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Roman and Byzantine rule (1st – 7th century)

State History

The Balkans witnessed a transformative period as part of the expansive Roman Empire. The culmination of Thrace’s conquest occurred during the reign of the Roman Empire, marked by a significant campaign led by the esteemed Roman general Marcus Licinius Crassus between 29 and 27 BC. This pivotal conquest coincided with the ascension of the first Roman emperor, Octavian Augustus, to independent rule. Subsequently, the lands bordering the Danube succumbed to Roman authority, initially forming a military district or prefecture under the governance of the Macedonian province’s governor. This district primarily encompassed a narrow stretch along the southern bank of the Danube. By approximately 15 AD, the conquered territories were officially organized into a Roman province, denoted as Mysia.

In the northern reaches of Thracian territory, the lands extending eastward from the Yantra River to the Black Sea coast and the Danube’s mouth were entrusted to the allied kingdom of Odris. However, in AD 45, Emperor Claudius annexed these lands, incorporating them into the Roman province of Thrace.

The administrative landscape of the Roman Empire underwent significant reforms during the late 3rd and early 4th centuries under emperors Diocletian and Constantine the Great, resulting in temporary stabilization. Notably, administrative restructuring led to the proliferation of provinces, which were organized into larger administrative entities such as dioceses and prefectures. From the original two Mysias (Upper and Lower), five new provinces emerged, while the former Thrace province gave rise to four distinct provinces.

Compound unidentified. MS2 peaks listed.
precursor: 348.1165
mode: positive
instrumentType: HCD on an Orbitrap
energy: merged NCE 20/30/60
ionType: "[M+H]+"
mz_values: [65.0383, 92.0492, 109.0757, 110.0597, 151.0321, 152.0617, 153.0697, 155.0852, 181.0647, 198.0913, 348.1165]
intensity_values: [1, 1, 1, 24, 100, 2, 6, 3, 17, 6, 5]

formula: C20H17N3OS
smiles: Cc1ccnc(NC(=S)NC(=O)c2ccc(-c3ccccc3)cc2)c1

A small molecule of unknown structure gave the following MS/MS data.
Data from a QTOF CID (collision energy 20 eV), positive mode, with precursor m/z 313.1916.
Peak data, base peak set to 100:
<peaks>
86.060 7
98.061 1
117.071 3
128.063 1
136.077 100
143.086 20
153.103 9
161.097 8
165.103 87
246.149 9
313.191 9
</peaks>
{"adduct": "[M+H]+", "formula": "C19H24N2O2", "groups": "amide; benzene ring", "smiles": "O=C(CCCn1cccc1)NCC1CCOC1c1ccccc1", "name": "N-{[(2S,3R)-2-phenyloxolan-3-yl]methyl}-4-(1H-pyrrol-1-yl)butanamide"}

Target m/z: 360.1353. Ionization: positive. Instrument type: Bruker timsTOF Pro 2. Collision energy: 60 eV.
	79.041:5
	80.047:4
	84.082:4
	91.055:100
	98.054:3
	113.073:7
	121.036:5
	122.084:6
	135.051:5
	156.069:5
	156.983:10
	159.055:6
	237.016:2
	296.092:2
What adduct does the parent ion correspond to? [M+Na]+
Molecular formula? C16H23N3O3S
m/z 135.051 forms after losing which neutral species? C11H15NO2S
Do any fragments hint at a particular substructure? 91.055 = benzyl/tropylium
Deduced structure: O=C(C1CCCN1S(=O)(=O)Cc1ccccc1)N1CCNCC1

A landmark initiative by Constantine the Great was the relocation of the empire’s capital from Rome to Byzantium, situated along the Bosphorus and subsequently renamed Constantinople in his honor. This monumental shift had profound implications for the Thracian provinces, which found themselves in close proximity to the burgeoning capital. The proximity facilitated a temporary economic resurgence and prompted heightened defensive measures against impending barbarian incursions.

In 313, Constantine issued the Edict of Milan, decreeing Christianity as the official religion of the Roman Empire. This pivotal decree heralded the rise of Christianity as the dominant faith within the empire during the 4th century, profoundly influencing the religious landscape of Thracian territories and beyond.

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